And, apparently, there's no point in seeking help from Washington. Early in the 20th century, the Great Depression inflicted enough suffering and stirred up enough of a public outcry that legislation was passed to create a whole string of financial consumer-protection agencies: the Federal Deposit Insurance Corporation to protect individual savings; the Securities and Exchange Commission to regulate investments; the Federal Housing Administration to insure mortgages and home loans. Today, we can't even get to a bipartisan report on what created the financial collapse, much less the political will to mitigate against a repeat performance.
That no one has been listening, that there is no workable government program to turn to for relief, and that the banks continue to deny permanent loan modifications even after receiving taxpayer bailouts for that very purpose, has frustrated and angered many. The Home Affordable Modification Program (HAMP)—the "socialist" program that set CNBC's Rick Santelli off on the tear that launched the tea party—was very unpopular among those I talked to in the Central Valley, but for reasons far different than Santelli's. HAMP was supposed to help between three and four million Americans stay in their homes. The program received $75 billion aimed specifically at incentivizing mortgage companies to lower payments and renegotiate rates for at-risk homeowners. Yet according to the Treasury Department, less than one-third of all temporary modifications through HAMP are made permanent.
Last summer, Sarah Palin passed through the Central Valley to speak at a private fund-raising event at the state university in Turlock. In opening remarks, she gave a shout out to family farmers, many of whom have been slammed by the decline in the price of Stanislaus County's number-one commodity, milk, saying: "I have great respect for you [and the] business that you want to pass on, generation to generation." In a 35-minute speech, Palin said "liberty" 18 times and "freedom" 17 times, with nearly as copious references to "threats" to both. But in a county where 1 out of every 99 homeowners has received a foreclosure notice, (the national average is 1 in 492 ), she offered not a peep about the quotidian threats of a mortgage collapse.
In the months I traveled through California's Central Valley, it was nearly impossible to meet anyone who hadn't been affected by the foreclosure crisis. One morning I spoke with a HUD-certified mortgage counselor about her clients. She volunteered that her own house in the agricultural town of Visalia was underwater because so many neighbors had been foreclosed and the value of her property had plummeted. She had no plans to walk away from her mortgage, she said. But she understood why many were making a rational economic decision to do just that.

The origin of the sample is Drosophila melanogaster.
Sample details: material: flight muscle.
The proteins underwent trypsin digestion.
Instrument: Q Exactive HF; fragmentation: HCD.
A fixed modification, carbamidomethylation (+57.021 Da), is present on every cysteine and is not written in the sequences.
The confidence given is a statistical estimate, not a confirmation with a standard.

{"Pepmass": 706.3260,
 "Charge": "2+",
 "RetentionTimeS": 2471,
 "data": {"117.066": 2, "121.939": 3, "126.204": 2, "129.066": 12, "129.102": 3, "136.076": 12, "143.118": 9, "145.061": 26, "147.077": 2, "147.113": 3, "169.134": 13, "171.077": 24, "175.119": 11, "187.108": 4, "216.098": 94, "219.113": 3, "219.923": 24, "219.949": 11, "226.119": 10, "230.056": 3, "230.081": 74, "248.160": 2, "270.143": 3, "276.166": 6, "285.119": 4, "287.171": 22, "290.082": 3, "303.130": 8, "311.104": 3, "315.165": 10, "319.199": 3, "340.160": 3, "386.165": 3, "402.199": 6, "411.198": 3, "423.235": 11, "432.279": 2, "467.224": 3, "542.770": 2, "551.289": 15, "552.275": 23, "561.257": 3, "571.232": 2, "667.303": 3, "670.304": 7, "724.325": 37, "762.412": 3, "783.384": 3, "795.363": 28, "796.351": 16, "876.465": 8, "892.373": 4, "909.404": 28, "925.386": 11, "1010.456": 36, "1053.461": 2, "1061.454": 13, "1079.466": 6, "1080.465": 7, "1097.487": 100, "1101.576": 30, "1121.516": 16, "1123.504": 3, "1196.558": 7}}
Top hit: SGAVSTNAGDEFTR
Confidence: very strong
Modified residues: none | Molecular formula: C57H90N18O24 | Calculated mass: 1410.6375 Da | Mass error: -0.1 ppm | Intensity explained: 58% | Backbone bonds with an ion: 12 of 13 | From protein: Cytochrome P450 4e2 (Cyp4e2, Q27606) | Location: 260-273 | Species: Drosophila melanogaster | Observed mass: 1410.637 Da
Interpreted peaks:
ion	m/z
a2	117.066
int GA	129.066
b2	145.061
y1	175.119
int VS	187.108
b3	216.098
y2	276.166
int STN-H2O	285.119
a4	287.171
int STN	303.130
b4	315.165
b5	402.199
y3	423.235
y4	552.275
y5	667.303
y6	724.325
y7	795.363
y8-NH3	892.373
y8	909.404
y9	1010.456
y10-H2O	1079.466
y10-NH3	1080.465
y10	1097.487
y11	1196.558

At Wool Growers, a Basque restaurant in Bakersfield that’s been serving pork dip and pink beans in massive family-style helpings for a half-century, our waitress said she was having trouble keeping up with her ARM. Her best friend had just lost her home. Others had gotten caught up in the romance of refinance, using the equity in their home as an ATM. "People actually came to our neighborhood and went door to door asking if folks wanted to fix up their house," Fresno-area resident Sandra Crump told me. "Everybody jumped on it. Our neighbor down the street lost his house. The people behind us lost their house." Once hailed as engines of a booming economy, the aspirants to the ownership society now struggled simply to keep a roof over their head.
Here are some of their stories.
Steve Rath, City Manager, Los Banos, California (population 35,000)
Los Banos was a small agricultural town that ballooned when residents of nearby San Jose and the South Bay discovered affordable homes there. "Of course, you know the story. These people were drawn into adjustable rate mortgages and low-interest teaser loans. When the mortgages started to adjust upward, they couldn't pay," said City Manager Steve Rath. High-end new homes were the first to default. "I think it's safe to say that by 2012 at least half of the homes in Los Banos will have gone through foreclosure. Our tax revenues have gone down 90 percent."
California's property tax initiative, Proposition 13, guarantees a slow recovery. "Homes that once sold for $400,000—and we would get property tax on $400,000—now sell for $150,000, and the tax base locks in at that level. Even if the economy turns around and in two years that home is back up to $400,000, Prop 13 ensures that property taxes can only increase by a maximum of 2 percent a year." Today, lush medians that developers keep manicured by city ordinance lead to subdivisions with paved streets but no homes—just tumbleweeds and rusting cable. "I think it will be 10 to 12 years before Los Banos even begins to approach where it was before this crash. We have 2,500 lots on the ground ready for development and they're not going to be built for years. Even in good times."